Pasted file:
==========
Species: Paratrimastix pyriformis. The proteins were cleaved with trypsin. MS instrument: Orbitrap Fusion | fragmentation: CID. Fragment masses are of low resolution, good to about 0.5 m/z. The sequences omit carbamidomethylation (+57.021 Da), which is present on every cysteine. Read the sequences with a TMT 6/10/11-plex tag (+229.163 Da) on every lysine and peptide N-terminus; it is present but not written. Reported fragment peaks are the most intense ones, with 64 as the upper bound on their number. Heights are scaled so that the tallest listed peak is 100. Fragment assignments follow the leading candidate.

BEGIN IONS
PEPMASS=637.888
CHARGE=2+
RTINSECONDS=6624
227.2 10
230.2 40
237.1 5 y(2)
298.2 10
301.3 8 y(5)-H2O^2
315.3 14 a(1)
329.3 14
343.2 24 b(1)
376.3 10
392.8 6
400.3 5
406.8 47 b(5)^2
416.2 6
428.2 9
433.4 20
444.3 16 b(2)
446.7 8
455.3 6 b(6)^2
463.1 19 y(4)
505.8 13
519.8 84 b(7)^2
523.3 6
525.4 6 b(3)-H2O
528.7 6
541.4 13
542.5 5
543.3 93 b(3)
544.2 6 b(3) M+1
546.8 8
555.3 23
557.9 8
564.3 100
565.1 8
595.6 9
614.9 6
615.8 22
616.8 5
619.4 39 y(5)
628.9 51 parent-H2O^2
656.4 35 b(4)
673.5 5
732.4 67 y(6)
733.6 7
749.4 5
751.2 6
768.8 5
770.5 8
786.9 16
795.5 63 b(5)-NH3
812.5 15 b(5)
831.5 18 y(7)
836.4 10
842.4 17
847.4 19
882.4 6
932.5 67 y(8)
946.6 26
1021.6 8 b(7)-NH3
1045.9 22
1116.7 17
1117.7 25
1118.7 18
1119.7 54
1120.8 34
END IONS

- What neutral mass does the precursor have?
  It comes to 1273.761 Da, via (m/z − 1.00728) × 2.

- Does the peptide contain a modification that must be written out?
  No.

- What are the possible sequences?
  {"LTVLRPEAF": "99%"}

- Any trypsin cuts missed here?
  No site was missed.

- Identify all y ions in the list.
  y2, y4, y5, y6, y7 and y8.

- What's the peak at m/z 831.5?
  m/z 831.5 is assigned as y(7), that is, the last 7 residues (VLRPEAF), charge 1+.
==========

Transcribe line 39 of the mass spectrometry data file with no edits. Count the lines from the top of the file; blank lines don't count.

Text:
595.6 9